The supporters and opponents of current president Mursi called for a protest in Tahrir Square to protest the court decision. In the mean time, President Mursi issued a presidential order to relieve Egyptian Chief Prosecutor Mr. Abdel Maguid Mahmoud from his position. He also appointed him as an Egyptian ambassador to the Vatican. The prosecutor rejected the order by saying that the law provides him with immunity and no person has the right to remove him, unless he wants to retire or leave office. Mr. Abdel Maguid Mahmoud was appointed to office by the previous president Hosni Mubarak.

The rumor behind the reason for his removal is that incriminating evidence related to the deaths of some protestors was removed, leading to the dismissal of the case against the 23 people accused of being responsible for the Camels’ incident.

In the mean time, the judicial Egyptian Council met with the chief prosecutor as well as with President Mursi deputy Mahmoud Maki to discuss the case.

The judicial council has requested that the president withdraw his decision and let the chief prosecutor continue in his position.

Mahmoud Maki made a public statement to the press that the president respected the request of the judicial council and will reverse his decision regarding the chief prosecutor.

The consequences of such a situation raised questions (pro and con) regarding the case of Abdel Maguid Mahmoud.

Some judges stated publicly that many cases were submitted to the chief prosecutors for prosecution and were rejected without investigation. If such allegations are true, then the people responsible in the Ministry of Justice to maintain the ethical standard of the judicial system and its independence should investigate such situations. Nevertheless, President Mursi committed a blunder. He should have proceeded with his decision regarding the resignation of the chief prosecutor.  After all, one of the main demands of the revolution was the dismissal of the chief prosecutor who was responsible for the prosecution of Mubarak’s opponents and the cleansing of the judicial system for corruption.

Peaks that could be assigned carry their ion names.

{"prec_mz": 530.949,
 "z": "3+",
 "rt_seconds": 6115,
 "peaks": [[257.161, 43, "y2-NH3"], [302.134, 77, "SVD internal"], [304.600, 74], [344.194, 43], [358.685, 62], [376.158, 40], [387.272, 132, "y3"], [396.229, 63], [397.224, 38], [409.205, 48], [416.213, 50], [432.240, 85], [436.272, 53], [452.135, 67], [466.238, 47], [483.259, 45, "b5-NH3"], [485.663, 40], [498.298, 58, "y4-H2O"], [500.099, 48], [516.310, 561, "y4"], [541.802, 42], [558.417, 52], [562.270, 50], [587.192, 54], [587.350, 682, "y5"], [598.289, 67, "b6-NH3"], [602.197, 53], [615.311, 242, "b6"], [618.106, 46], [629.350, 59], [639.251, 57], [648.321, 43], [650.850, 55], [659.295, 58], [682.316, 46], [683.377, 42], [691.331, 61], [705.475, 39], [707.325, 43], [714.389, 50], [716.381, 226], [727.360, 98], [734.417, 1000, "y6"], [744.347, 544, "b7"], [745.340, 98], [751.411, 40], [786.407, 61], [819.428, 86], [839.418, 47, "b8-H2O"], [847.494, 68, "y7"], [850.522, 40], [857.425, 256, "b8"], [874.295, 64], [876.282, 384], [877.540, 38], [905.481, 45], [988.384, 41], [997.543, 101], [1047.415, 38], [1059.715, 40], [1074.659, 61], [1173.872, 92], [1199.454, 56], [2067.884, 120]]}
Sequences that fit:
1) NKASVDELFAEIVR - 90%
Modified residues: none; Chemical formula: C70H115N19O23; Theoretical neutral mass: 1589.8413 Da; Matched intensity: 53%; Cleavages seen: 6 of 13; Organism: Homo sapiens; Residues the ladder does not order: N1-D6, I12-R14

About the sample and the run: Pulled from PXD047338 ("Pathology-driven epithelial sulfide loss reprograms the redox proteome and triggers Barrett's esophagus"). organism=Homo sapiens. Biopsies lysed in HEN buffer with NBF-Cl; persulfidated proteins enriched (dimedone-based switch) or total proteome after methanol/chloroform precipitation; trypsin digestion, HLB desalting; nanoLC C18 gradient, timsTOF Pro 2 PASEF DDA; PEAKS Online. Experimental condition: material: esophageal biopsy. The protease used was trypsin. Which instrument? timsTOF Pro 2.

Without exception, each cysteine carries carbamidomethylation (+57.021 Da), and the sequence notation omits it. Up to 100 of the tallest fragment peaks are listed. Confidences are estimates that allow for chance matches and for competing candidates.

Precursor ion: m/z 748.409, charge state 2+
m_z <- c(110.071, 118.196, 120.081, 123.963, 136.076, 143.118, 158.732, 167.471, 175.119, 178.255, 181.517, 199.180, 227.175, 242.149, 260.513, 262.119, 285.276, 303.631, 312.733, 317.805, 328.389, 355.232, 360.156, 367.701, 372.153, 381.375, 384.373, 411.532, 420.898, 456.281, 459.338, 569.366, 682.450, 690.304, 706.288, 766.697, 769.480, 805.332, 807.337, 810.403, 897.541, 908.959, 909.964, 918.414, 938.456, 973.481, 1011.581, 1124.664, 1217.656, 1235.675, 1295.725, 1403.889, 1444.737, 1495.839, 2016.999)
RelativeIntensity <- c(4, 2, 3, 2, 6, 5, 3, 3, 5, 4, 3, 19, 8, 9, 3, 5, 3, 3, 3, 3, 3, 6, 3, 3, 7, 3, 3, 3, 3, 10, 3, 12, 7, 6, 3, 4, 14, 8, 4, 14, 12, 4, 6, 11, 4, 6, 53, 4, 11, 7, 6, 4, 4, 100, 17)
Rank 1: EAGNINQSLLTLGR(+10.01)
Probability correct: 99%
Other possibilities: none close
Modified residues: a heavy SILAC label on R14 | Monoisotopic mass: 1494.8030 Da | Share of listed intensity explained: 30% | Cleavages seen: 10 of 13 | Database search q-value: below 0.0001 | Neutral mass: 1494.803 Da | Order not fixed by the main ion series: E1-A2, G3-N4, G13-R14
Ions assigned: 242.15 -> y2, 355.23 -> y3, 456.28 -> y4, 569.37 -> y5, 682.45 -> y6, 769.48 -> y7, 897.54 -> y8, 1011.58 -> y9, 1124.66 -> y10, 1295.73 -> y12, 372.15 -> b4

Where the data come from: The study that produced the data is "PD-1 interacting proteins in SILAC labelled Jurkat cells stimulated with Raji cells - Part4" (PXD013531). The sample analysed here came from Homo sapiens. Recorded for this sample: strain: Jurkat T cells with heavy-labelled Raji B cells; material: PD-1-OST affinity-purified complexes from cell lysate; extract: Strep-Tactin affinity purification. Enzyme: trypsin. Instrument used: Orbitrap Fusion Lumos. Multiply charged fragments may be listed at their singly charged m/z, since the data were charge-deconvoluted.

The second factor that contributed to the increasing tension between the supporters and opponents of President Mursi is the proposed draft of a new constitution. When he assumed his new role after the election, President Mursi promised to dissolve the committee that was appointed by the Egyptian parliament before it was dissolved by the Egyptian Higher Court to draft a new constitution. The majority of the committee’s members were from Islamic political groups, which reflected unjustified representation of all segments of Egyptian society.  However, he failed to do so. The Egyptian media reported that the drafting of the new constitution would be presented to the public for ratification. The circulating news revealed that the proposed new constitution is short of equal representation of all segments of Egyptian society. If such rumors turn out to be true, it will lend more support to the opponents of President Mursi and support the belief that he and his party, the “Freedom and Justice Party”, as well as the Muslim Brotherhood, have been following a policy of deception since they joined the January 25th Revolution five days after it started. Such a political strategy, especially on the part of the Muslim Brotherhood and other political Islamist groups such as the Salafis, are contributing to the rising tensions among various groups in Egypt. Such negative political consequences will create barriers in the way of economic progress, which the country needs badly.

President Mursi has the capability to put an end to such a strategy and to implement the objectives of the Egyptian Revolution.